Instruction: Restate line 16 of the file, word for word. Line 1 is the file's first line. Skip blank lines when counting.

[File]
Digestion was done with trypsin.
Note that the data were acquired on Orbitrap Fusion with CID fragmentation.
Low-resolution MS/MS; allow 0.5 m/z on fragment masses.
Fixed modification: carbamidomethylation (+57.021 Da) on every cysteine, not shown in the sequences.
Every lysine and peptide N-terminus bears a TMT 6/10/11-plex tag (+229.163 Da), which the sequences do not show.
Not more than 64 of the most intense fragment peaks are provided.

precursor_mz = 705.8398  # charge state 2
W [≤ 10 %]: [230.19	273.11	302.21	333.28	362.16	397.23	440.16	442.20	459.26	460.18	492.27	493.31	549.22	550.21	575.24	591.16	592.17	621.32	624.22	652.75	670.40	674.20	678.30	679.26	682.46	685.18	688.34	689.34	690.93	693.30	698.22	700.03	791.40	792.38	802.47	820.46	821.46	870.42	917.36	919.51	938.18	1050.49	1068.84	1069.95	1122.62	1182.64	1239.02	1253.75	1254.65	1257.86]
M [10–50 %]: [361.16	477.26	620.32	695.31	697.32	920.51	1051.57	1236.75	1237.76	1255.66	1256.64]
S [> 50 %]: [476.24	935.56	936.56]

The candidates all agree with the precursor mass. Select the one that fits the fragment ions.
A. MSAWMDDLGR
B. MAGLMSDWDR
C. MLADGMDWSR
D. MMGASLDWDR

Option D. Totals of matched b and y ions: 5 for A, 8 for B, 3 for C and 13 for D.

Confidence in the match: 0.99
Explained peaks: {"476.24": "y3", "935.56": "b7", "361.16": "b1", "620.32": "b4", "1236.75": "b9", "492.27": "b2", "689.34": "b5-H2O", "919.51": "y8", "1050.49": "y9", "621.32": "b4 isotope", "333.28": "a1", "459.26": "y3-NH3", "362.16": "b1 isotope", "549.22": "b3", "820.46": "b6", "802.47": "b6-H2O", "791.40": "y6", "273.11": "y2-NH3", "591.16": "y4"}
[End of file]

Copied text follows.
Option D. Totals of matched b and y ions: 5 for A, 8 for B, 3 for C and 13 for D.